Acknowledging the pain of the long lockdown

By ROWENA OREJANA  

People can have everything going well for them during this lockdown, but still feel unsettled and have mental health issues.  

          Michael Hempseed

Christchurch-based behavioural expert Michael Hempseed told NZ Catholic the number of people that had reached out to him from all around the country to seek help is higher now than it was in the previous lockdowns.  

“A lot of people have said to me, ‘I don’t know why I’m upset, I don’t know why I’m not coping, it’s not that bad’,” he said.  

“Actually, New Zealand’s been significantly disrupted. It looked like things were going ahead, we opened borders with Australia. It looked like things were moving forward. And then suddenly, we are put in this situation where we don’t know how long it’s going to be, there are far more restrictions on our lives. It’s emotionally draining to be processing this,” he said.  

Mr Hempseed said people tend to put Christmas or the end of the year as their deadline for accomplishing things. They are realising that, in this lockdown, they have probably lost more than a couple of months already.  

“They are probably putting extra pressure on themselves,” he said. “So, maybe think to yourself if you don’t get everything done by the end of the year, just do it next year.”  

The uncertainty arising from lockdowns is not helping.    

“The fact that we [could] go into lockdown at any time, I think, is causing a lot of people fear and worry,” said Mr Hempseed, before the Government announced the new three-setting traffic light system on October 22. “Some of the things that can possibly help with this is one, ultimately, things are going to be OK. Long-term, there is going to be a positive outlook with all these.”  

He said a lot of people may be grieving, and there are a number of reasons for this; job loss or just being unable to go to work, a Christmas family get-together that has been cancelled, or not being able to see family and friends.  

“Sometimes Christians think, if we believe in God, we shouldn’t be upset about some things going wrong. But when Jesus found out Lazarus had died, he wept. And this is remarkable given that, shortly, he’s going to raise him from the dead,” Mr Hempseed said.  

“He knew this pain was only going to be temporary, but he still acknowledged the pain and he was still very upset by this. This shows that Christians can be upset by things that happen, even if we know how the story ends. Even if we know that, ultimately, there’s going to be a good outcome, we can still be upset,” he added.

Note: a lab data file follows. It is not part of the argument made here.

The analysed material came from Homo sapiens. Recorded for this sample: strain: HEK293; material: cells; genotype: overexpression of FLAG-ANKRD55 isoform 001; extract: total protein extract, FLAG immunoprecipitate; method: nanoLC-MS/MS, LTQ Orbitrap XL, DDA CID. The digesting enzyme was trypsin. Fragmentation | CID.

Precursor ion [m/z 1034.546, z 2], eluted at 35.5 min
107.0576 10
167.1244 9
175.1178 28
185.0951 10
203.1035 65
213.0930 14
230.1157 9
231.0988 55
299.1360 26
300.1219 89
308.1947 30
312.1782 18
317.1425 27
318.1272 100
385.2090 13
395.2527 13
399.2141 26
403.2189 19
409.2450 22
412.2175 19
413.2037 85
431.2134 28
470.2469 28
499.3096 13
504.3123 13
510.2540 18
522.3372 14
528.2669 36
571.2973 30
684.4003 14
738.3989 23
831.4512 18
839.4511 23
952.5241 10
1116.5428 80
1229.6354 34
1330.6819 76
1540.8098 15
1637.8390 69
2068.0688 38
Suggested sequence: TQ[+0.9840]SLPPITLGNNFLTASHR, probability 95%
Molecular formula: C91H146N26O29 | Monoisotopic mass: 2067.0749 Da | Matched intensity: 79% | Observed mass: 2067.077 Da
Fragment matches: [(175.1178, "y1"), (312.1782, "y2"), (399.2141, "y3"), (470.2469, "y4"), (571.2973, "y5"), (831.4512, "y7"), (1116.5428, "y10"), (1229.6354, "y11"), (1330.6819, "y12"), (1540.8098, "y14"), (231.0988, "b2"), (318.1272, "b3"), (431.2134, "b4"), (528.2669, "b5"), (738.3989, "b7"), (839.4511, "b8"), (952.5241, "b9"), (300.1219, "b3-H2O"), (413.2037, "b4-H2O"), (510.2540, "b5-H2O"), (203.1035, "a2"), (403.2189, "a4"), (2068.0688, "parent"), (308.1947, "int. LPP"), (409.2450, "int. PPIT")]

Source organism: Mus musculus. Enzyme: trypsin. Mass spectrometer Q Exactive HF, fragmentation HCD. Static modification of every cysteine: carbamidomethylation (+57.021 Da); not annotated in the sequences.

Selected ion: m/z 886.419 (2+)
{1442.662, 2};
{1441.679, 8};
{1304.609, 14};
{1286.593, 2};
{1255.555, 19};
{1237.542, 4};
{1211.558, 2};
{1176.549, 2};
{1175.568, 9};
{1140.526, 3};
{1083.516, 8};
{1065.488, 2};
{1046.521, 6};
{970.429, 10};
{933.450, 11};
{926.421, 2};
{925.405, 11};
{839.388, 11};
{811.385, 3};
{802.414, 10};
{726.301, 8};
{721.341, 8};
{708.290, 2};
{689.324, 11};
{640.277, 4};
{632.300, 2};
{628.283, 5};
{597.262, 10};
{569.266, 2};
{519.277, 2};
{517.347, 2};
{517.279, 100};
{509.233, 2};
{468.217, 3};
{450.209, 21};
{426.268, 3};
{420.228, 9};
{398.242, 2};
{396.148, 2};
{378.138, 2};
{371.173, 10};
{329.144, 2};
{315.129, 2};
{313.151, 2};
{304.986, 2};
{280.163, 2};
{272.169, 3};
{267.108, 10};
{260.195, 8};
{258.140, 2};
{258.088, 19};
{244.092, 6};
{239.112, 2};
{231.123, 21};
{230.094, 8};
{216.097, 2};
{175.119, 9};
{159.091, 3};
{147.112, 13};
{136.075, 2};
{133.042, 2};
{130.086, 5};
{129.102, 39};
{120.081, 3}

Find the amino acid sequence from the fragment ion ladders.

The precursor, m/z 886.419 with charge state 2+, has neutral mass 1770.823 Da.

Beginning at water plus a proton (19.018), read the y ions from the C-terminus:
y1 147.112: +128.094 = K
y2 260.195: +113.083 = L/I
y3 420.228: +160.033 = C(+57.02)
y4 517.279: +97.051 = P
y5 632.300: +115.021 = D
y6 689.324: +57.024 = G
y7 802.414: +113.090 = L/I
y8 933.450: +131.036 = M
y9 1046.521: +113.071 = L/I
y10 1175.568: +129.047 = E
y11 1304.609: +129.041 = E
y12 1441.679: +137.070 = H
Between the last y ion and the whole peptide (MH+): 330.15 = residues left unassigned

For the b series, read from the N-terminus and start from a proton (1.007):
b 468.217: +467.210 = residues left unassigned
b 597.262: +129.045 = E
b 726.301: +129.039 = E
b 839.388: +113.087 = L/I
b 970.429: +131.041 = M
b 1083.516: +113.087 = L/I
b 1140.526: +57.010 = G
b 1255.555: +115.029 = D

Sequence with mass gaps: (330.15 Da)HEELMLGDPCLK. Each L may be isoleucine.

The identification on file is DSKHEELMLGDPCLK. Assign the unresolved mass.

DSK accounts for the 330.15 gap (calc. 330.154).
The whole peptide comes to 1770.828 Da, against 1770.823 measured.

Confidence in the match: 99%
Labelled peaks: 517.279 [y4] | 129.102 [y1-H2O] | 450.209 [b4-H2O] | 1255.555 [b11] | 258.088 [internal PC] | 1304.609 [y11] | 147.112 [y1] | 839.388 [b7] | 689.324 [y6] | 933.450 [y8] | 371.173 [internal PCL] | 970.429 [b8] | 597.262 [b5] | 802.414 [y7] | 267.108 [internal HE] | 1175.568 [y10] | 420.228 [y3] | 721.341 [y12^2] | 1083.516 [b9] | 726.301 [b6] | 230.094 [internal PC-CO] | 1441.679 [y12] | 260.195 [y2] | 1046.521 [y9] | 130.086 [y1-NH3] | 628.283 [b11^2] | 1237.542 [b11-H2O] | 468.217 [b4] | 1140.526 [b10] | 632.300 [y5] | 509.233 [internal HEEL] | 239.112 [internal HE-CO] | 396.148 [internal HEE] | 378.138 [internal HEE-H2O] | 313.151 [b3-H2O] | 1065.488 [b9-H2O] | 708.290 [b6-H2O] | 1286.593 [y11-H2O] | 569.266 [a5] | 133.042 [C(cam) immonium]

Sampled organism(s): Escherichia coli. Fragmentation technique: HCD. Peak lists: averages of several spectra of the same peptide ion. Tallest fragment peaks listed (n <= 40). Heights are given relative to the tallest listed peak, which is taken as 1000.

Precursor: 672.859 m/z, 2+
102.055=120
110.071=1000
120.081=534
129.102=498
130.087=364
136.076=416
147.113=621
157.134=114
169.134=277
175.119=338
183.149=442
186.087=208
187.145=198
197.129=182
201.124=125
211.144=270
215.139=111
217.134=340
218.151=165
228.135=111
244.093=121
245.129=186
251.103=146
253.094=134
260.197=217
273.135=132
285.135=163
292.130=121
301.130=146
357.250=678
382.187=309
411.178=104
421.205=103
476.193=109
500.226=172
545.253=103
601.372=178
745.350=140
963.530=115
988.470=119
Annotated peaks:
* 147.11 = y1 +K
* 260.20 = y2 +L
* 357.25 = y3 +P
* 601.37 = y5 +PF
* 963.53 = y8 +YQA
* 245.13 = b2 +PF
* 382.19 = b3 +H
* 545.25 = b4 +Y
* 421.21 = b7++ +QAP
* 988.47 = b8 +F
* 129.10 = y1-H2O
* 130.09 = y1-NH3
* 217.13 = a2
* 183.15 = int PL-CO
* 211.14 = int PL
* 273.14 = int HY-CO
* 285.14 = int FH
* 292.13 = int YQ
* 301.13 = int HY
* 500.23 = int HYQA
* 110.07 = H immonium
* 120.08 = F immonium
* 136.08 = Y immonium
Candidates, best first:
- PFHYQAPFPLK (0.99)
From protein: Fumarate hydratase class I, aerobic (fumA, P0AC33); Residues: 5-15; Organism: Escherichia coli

Mr Hempseed said, if people or anyone they know seem depressed or grieving, they could go to the doctor so that they can be seen immediately. Sometimes, counsellors can have a fairly long waiting list.  

He strongly suggested that, if a counsellor or a doctor does not seem to help, they could change counsellors or doctors.  

He said that going to a Christian counsellor might be helpful, but “it’s better to have a good secular counsellor than a bad Christian counsellor”.  

Mr Hempseed said, if someone is depressed or grieving, the first thing to do is to acknowledge their pain.  

“If someone’s grieving or they’re upset or going through a hard time, often what we try and do is we try to make it better for them. We say something like, ‘think about how lucky you are. There are far more people worse off than you’,” he said. “The problem is, when people hear that, they often feel insulted.”  

“If you actually want to help someone, you’ve got to acknowledge the pain they’re in. If you really acknowledge what they are going through, that starts to heal some of their pain because they’ve been listened to,” he explained.  

Mr Hempseed said that sometimes grief hits people right away, while for some, grieving could take a while.  

“As a Church, we can’t say to people, you should be over this by now,” he said.   

Offering to do practical things like mowing their lawns or doing their shopping will help.  

“Sometimes, we think, when people are grieving, we have to say the right things to make it all better. But actually, there is no magic sentence that can magically fix all these. What we need to do is just be there for people,” he said.  

 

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Rowena Orejana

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